Researchers have found that Apple phones may allow the execution of malware even when they’re not turned on.
The “Find My” function on iOS has an attack surface that allows firmware tampering, with the ability to load and execute malware via a Bluetooth chip. These types of wireless chips, which also include Near-field communication (NFC) and ultra-wideband (UWB), can operate when iOS is in a Low Power Mode (LPM). This power mode was introduced with iOS 15, and allows iPhones to track devices using the Find My function even when the phone is out of battery of has been shut off.
The three chips (Bluetooth, NFC and UWB) all have access to the Secure Element in the NFC chip, which poses a security threat. LPM is implemented in hardware, meaning that changing software components is futile. This creates an issue where wireless chips may not be fully turned off after shutdown.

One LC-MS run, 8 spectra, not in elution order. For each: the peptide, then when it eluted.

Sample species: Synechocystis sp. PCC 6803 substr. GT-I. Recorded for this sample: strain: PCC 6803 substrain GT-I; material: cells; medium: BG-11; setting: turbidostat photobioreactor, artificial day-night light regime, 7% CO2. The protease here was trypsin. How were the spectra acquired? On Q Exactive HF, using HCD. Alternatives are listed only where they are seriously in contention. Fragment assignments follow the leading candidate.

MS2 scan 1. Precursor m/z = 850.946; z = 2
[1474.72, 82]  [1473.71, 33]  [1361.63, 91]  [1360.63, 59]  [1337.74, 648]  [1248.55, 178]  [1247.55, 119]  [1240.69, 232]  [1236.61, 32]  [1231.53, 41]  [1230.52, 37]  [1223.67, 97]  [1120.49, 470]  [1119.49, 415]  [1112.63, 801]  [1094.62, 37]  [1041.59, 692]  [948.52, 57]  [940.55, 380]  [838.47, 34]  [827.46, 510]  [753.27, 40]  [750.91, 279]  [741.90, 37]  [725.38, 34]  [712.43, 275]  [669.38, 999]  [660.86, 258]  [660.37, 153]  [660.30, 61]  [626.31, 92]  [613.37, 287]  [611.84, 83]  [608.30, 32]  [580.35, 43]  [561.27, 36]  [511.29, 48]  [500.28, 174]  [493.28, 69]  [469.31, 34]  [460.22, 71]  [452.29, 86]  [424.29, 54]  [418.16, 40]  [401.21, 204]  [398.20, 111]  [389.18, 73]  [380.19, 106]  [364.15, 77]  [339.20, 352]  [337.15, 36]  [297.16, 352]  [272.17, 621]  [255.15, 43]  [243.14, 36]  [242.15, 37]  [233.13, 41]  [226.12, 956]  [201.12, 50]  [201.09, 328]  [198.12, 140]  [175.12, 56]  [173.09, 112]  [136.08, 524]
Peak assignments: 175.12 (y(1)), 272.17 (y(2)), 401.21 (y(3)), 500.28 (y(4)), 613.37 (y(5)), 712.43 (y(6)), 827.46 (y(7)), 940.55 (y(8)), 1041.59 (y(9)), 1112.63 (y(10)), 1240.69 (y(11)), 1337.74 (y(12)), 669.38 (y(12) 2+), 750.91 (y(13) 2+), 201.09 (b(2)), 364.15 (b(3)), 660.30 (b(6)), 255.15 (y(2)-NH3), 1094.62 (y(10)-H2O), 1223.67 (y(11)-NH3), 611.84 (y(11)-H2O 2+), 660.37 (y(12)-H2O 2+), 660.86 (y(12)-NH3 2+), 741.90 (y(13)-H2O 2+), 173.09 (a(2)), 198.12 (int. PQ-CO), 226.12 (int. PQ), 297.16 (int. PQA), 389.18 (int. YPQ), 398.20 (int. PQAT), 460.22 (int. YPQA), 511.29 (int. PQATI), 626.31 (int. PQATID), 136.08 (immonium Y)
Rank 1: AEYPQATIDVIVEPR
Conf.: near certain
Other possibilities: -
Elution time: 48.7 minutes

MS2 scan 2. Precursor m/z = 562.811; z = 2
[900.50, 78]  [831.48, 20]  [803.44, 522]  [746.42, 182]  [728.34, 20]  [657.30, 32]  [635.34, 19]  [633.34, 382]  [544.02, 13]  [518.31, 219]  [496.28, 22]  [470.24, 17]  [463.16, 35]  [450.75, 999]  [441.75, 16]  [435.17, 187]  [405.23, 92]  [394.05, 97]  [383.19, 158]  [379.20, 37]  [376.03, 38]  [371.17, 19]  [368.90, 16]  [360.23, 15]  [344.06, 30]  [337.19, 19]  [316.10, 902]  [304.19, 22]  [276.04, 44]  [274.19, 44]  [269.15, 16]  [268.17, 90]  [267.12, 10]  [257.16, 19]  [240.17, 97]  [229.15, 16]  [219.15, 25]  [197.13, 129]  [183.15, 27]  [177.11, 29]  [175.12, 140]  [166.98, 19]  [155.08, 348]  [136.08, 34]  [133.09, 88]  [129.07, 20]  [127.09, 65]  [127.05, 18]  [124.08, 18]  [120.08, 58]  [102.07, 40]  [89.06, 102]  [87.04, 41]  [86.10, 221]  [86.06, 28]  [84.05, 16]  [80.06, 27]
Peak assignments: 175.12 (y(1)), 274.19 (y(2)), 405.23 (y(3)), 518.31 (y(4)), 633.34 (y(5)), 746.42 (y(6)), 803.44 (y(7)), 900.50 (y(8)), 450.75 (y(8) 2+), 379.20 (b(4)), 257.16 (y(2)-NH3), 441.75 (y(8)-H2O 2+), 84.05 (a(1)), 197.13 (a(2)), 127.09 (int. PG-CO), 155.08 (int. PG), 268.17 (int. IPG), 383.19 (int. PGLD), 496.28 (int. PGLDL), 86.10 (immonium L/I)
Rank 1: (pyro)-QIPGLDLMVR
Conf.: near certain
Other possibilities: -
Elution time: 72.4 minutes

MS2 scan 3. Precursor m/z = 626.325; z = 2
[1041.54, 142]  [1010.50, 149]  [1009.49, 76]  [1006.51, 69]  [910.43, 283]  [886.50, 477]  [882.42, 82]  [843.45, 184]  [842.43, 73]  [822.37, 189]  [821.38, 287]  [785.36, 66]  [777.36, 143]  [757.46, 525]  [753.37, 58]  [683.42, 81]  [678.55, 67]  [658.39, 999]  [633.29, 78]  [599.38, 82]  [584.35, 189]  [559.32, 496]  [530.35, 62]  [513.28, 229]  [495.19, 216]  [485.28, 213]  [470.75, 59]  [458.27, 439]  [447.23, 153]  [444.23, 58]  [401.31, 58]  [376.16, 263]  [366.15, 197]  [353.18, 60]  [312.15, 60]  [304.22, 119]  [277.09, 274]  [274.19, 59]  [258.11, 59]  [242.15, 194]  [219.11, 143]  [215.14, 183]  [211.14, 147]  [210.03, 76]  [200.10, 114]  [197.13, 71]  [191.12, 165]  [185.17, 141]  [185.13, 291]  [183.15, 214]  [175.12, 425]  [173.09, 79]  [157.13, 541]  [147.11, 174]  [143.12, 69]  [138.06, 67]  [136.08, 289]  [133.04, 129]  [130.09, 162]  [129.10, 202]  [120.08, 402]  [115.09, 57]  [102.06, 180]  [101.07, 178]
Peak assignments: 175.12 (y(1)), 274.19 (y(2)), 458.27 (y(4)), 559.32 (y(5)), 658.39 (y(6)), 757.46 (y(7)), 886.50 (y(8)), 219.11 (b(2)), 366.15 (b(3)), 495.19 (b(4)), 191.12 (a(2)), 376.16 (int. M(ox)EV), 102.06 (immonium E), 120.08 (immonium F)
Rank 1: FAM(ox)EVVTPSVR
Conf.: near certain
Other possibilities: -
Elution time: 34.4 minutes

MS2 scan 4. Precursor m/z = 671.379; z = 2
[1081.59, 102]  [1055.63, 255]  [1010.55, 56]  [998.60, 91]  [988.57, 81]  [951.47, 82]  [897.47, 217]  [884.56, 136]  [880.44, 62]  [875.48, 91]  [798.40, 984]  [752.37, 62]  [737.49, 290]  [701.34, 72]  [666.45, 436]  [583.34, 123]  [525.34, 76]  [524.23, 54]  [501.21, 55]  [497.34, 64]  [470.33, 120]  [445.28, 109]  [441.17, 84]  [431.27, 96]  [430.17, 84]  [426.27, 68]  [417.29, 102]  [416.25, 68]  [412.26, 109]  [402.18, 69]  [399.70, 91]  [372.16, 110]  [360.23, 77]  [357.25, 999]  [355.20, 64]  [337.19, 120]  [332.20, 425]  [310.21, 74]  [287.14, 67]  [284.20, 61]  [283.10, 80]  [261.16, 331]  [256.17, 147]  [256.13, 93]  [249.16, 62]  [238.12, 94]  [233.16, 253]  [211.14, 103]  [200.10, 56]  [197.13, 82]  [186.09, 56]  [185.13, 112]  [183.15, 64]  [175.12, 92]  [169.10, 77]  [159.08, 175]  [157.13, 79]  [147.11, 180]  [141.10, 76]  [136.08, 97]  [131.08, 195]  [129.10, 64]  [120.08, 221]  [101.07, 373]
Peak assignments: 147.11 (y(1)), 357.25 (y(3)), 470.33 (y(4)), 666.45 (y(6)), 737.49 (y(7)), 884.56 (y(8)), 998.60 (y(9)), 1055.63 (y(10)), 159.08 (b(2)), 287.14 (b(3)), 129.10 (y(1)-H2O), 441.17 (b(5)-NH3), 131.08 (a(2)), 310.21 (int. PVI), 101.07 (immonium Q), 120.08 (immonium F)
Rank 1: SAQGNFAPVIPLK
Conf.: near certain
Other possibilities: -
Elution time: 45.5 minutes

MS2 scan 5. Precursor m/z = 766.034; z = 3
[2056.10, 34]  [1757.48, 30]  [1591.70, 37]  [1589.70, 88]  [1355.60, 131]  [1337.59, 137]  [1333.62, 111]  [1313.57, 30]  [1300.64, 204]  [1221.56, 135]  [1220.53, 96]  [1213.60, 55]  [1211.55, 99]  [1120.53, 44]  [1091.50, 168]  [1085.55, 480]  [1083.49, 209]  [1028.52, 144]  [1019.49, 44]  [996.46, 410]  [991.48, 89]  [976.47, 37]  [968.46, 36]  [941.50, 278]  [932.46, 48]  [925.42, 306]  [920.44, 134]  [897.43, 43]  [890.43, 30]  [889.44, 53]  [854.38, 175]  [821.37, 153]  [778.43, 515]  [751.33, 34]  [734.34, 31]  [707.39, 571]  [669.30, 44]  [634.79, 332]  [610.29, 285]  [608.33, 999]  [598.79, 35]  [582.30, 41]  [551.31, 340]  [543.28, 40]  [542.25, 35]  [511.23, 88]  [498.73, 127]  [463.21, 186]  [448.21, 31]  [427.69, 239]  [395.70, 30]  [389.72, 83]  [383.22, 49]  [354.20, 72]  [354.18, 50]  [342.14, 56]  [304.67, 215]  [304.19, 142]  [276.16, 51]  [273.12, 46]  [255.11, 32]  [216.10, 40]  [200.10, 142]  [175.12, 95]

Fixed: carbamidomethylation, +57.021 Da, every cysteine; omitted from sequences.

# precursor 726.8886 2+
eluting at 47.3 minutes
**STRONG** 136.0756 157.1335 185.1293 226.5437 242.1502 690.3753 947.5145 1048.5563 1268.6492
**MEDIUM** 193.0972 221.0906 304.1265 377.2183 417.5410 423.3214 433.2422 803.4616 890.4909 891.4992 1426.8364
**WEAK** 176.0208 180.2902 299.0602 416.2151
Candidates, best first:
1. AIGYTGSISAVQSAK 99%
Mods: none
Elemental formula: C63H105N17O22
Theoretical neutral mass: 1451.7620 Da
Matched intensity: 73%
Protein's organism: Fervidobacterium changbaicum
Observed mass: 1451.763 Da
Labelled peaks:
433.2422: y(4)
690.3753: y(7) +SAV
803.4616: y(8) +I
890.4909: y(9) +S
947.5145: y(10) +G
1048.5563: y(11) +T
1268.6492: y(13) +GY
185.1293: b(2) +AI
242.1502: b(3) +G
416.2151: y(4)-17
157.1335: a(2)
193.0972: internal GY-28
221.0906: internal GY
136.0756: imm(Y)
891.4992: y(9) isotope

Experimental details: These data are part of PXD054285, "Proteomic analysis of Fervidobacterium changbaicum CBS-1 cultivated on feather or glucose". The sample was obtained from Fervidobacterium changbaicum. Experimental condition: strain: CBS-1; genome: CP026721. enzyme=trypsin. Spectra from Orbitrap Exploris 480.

Researchers found that an attacker could compromise the firmware by communicating via the OS, modifying the firmware image, or gaining code execution on an LPM chip. By altering the LPM and embedding malware, a threat actor could spy on a target remotely via their Find My Bluetooth broadcasts.
Considering the fact that LPM support goes through iPhone’s hardware, there’s no way to remove the threat via system updates. While Apple could implement a switch to disconnect the battery, it seems unlikely that they will do so at this time.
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